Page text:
Lessons of the Dutch vote
In the Netherlands, a small, orderly country in north-western Europe, an election result has been delivered. In normal times, a Dutch election would not get worldwide attention but these are not normal times. An anti-Islam, anti-immigrant politician, Geert Wilders, had been doing rather too well in opinion polls in the run-up to polling day, March 15th. He did not win. Instead, he received just 13% of the national vote.
Wilders was the reason the world stopped to take a long, hard look at the Dutch election. After the Brexit referendum and Donald Trump’s unexpected triumph in the US presidential vote, it was feared Wilders would win in the Netherlands, then far-right Marine Le Pen would coast to victory in the French presidential contest and Germany’s right-wing Alternative for Germany (AfD) would improve its prospects in the September election.
As it turned out, Wilders did not win the majority of Dutch voters’ trust. A high turnout rate, the Netherlands’ biggest in a general election in 30 years, gave the incumbent centre-right prime minister’s party the largest share of the vote.
The Dutch, it seems, did not fall for Wilders’ incendiary calls for the Quran to be banned, mosques and Islamic cultural centres to be closed and for asylum seekers to be summarily turned away. By implication, they did not also endorse the way he demeaned Moroccans and all Arab and Muslim immigrants in the Netherlands.
Also, three ethnic Turk politicians formed a new party and won the seats they contested. DENK, the first ethnic party in the Dutch parliament, will offer a unique experience of immigrant political interaction.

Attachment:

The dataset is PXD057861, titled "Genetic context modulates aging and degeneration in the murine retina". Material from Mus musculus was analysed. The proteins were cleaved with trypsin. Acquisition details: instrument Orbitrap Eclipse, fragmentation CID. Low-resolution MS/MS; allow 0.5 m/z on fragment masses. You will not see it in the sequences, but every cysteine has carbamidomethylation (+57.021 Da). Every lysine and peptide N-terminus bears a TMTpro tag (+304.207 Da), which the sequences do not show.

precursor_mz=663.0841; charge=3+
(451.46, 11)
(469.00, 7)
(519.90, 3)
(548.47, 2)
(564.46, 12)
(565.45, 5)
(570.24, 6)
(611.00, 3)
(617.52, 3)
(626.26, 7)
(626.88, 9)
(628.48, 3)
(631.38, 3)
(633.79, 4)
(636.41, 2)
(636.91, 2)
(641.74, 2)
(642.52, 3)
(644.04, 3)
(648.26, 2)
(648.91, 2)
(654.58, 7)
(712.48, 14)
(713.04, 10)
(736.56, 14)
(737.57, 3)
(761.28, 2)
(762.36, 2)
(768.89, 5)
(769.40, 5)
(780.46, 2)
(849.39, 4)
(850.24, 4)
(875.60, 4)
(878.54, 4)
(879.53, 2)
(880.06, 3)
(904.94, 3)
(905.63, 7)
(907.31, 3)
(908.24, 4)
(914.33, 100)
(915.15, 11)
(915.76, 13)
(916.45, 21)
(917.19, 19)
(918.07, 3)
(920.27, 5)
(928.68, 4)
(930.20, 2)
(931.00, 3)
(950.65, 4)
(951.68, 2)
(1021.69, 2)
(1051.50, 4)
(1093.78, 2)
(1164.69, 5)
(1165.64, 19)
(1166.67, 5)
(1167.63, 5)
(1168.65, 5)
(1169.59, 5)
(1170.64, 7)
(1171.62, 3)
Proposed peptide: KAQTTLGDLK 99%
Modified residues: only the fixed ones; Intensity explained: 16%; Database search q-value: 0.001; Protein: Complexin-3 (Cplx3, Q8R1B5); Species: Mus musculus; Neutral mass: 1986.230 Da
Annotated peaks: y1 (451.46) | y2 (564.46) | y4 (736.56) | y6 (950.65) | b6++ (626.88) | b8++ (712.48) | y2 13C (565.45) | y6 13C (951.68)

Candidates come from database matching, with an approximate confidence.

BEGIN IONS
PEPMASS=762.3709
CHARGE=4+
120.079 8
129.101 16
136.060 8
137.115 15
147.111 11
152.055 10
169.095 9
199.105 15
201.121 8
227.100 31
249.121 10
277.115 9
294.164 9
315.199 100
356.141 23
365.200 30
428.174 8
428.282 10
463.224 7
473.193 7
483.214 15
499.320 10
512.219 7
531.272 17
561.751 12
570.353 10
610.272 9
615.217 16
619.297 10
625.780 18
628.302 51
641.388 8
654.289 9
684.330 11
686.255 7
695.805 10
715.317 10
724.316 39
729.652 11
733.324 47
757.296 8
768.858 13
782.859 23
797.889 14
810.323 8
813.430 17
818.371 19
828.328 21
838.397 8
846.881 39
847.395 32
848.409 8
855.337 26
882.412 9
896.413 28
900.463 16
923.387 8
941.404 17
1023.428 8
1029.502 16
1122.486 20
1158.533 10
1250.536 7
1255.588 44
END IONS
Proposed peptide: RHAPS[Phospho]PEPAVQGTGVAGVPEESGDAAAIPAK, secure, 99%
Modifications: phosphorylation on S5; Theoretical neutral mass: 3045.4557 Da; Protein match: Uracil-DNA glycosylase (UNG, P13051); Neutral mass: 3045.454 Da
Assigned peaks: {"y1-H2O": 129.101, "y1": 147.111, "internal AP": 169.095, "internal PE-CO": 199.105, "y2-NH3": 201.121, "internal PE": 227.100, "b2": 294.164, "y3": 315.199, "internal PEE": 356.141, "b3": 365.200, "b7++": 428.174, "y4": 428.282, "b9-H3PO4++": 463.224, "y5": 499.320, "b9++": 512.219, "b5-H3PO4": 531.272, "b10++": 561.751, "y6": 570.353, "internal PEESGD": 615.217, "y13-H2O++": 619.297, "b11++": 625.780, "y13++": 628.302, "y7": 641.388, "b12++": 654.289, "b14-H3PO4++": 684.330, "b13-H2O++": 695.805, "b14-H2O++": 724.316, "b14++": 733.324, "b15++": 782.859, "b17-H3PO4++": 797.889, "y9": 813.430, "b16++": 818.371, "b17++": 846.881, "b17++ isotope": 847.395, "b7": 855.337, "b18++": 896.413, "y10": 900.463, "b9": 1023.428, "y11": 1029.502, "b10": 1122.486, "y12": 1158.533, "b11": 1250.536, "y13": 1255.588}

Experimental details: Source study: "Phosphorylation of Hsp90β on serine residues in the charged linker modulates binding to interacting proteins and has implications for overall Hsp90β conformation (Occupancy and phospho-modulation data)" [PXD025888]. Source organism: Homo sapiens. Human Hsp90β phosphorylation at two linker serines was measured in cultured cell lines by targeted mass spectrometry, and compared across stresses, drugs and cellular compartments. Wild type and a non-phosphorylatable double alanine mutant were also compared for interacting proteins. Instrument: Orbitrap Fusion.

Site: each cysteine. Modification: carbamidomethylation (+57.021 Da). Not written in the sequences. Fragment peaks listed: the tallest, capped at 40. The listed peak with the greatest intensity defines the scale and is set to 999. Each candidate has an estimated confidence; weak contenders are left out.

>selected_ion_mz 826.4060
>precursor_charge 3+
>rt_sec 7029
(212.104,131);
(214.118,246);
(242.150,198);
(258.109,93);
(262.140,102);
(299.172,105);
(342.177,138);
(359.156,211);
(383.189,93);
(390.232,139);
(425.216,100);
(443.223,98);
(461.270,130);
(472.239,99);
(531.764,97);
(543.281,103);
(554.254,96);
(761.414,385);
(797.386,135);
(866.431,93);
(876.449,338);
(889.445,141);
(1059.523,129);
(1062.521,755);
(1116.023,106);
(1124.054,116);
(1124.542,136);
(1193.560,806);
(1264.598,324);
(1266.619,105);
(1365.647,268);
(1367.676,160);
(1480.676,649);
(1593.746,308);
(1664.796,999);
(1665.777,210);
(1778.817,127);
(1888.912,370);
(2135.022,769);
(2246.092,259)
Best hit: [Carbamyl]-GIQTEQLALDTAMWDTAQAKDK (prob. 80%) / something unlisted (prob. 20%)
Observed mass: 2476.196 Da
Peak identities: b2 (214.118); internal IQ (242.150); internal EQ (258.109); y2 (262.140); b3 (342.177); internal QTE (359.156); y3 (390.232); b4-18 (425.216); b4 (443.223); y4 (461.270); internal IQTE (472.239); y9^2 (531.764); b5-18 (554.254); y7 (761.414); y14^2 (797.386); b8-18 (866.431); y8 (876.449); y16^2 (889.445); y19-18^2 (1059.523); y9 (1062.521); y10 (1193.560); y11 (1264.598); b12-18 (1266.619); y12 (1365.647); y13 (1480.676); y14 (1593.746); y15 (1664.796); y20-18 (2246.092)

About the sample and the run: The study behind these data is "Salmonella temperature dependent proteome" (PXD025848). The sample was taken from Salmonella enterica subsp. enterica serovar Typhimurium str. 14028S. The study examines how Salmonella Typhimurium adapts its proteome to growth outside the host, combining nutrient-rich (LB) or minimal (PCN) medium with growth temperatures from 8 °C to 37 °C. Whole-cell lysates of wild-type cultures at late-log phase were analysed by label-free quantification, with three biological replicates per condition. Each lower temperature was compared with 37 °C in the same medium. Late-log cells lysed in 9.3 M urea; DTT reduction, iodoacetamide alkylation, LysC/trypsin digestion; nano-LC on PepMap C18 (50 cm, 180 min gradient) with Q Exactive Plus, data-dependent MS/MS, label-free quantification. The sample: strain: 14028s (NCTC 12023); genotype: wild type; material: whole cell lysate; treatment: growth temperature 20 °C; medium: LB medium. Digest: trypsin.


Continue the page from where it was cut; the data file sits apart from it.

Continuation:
It would be short-sighted, however, to think that the Dutch have stopped the rising tide of populism breaking over Europe. Le Pen is expected to do well in the first round of the French elections next month, though she may not win the run-off in May. In Germany, the right wing is not surging now but an unfortunate terrorist incident could change that.
The clash-of-civilisations narrative used by politicians such as Wilders has, unfortunately, moved from the fringe to the mainstream. His incendiary comments only fuel the fires of extremism because he attacks Islam, the faith itself, rather than the violent Islamists who distort and abuse the tenets of the religion. That said, the high voter turnout in the Netherlands proves that citizens of a healthy democracy can mobilise to defeat dangerous ideas.
Muslim governments should not play into the hands of bigoted politicians in the West. Sections of the Turkish government have unfortunately wasted no time in denouncing the Dutch political mainstream as no different from Wilders’ defeated far-right. Turkish President Recep Tayyip Erdogan says a “clash between crescent and cross” has already begun. Luckily, it hasn’t. The West is not an anti-Islamic monolith. The values of tolerance and dialogue are deep-rooted enough to justify optimism.
A word of caution though. Whatever the elections results, anywhere, the populist stream of hate speech is likely to leave its residue. That is the other lesson of the Dutch vote.